The moves we made over that past 18 months was done in a known environment. We knew that we could make more money and that our “Y” was going to be positive. It turned out well as our investment projects have always been positive and we are still making a lot of money on all of our sites. However, the “Y” we calculated in the first place didn’t happen this year. We were expecting to continue making money with private advertisers at the same time as growing our other sources of income.
When you leverage and revenues are not coming as expected, you automatically lose flexibility. If things turn sours, you can even end up in a dire financial situation very fast. Imagine if one of the sites that we bought would have busted the next week and dropped earnings down to 0. This would have created a situation where you have a debt over your head but no engine to generate cashflow. In such a situation, you better have some money put aside to reinject and keep your project in the black.
Leveraging is Not for Everybody and It’s not a Money Matter
There is also the psychological aspect of money that you should consider before leveraging. Some people can’t stand debts or can’t stand paying interest. If you borrow $25,000 today to invest in a project, it is very possible that you won’t see the fruit of this for a while. This is why you must be able to live with a debt of $25,000 while you only have an asset on paper that may be worth at least the same amount.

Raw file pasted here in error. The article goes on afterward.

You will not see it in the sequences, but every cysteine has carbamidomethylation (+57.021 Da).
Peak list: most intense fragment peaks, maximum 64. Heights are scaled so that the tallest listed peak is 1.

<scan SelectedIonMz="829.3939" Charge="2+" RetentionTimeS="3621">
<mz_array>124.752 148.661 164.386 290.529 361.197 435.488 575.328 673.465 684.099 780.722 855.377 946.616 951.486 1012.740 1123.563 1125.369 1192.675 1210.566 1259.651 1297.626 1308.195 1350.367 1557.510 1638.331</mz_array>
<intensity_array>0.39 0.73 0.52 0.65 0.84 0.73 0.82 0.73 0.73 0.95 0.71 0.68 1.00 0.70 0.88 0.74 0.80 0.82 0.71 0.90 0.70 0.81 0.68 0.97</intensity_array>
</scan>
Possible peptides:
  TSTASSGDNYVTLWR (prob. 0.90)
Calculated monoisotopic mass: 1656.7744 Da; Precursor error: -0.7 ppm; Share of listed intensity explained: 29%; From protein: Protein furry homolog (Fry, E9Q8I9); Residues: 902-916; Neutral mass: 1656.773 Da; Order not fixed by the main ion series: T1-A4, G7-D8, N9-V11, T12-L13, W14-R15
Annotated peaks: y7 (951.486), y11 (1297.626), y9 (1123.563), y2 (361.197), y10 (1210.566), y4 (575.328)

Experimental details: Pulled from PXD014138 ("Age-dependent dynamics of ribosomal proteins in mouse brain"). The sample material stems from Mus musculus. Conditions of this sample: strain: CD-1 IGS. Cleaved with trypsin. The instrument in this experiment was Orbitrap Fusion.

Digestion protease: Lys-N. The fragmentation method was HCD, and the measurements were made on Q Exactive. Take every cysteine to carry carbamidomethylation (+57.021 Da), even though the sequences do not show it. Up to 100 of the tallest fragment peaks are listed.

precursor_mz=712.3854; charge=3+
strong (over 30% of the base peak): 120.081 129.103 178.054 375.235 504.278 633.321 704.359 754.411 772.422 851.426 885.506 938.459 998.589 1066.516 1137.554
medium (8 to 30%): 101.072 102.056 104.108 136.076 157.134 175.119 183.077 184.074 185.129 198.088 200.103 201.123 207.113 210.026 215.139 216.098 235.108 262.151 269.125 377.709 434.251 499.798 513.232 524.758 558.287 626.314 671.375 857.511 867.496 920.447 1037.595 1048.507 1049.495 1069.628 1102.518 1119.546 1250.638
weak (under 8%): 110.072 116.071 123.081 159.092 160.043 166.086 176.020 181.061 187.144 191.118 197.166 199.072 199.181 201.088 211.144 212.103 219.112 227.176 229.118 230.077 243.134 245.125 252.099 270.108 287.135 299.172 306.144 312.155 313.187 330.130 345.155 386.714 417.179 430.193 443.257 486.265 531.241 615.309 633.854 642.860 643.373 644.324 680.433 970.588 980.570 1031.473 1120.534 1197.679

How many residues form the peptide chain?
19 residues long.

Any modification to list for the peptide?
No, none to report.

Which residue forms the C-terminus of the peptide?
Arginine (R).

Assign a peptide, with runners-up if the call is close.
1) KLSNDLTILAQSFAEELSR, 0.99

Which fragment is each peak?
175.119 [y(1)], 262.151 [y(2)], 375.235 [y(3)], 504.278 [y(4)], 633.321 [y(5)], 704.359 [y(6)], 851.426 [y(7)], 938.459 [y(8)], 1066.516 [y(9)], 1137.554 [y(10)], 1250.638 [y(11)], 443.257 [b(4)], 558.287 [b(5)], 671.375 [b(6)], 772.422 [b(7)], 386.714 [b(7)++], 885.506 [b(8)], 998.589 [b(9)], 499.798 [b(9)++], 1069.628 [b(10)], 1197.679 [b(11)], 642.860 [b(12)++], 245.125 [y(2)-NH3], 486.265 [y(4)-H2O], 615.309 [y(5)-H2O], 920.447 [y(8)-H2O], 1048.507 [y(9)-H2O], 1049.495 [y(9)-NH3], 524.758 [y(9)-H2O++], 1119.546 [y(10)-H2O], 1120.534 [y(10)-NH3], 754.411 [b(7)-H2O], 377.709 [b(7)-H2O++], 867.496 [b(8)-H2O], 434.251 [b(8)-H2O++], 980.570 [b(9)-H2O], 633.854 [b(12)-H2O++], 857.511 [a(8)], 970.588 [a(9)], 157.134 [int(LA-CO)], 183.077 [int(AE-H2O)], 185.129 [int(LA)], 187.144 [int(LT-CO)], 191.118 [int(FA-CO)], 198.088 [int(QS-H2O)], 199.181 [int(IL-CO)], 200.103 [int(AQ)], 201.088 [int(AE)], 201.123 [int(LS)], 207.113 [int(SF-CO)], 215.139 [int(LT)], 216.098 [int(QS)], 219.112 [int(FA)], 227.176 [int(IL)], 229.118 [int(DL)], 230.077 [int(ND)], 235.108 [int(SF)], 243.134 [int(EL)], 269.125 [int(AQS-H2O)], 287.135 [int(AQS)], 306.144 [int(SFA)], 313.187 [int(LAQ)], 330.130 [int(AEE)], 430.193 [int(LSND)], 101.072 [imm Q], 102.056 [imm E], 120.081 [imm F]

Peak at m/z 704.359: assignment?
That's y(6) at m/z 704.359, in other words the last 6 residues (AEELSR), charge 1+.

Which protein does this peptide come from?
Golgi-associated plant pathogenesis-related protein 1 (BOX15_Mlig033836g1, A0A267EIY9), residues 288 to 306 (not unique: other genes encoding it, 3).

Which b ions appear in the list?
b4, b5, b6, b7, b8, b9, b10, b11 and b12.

But this asset on paper is not cash in your bank account. You need to either make it produce cash flow to pay off the debt or consider selling it. So if the asset is not producing up to your expectation, it’s normal that you feel stressed and disappointed. These feelings are definitely motivation killers and won’t help your situation at all. This is why I would not advise anyone to start with an important leverage loan as you don’t know how you will react with debts.
Will I Leverage Again?
My partner would probably take a serious look in my direction if we were asked this question at the same time . Honestly, I would not borrow right now to grow my business. The environment has changed a lot and I don’t feel that I have a complete grasp of this “new playground”. I would like to make sure I understand the new parameters and that I master the system completely. After that adaptation period, I’m sure I’ll be up to borrow money again if it means that I could grow my company to another level.
The last step of this venture is to produce enough income so we can both retire. So you can guess that our next leveraged project may be worth the price of a house hahaha!
In the meantime, I’ll focus on paying off corporate debts and gain back our flexibility. The fun part with a business is to do whatever you want whenever you want. If it’s not that, it’s simply a job!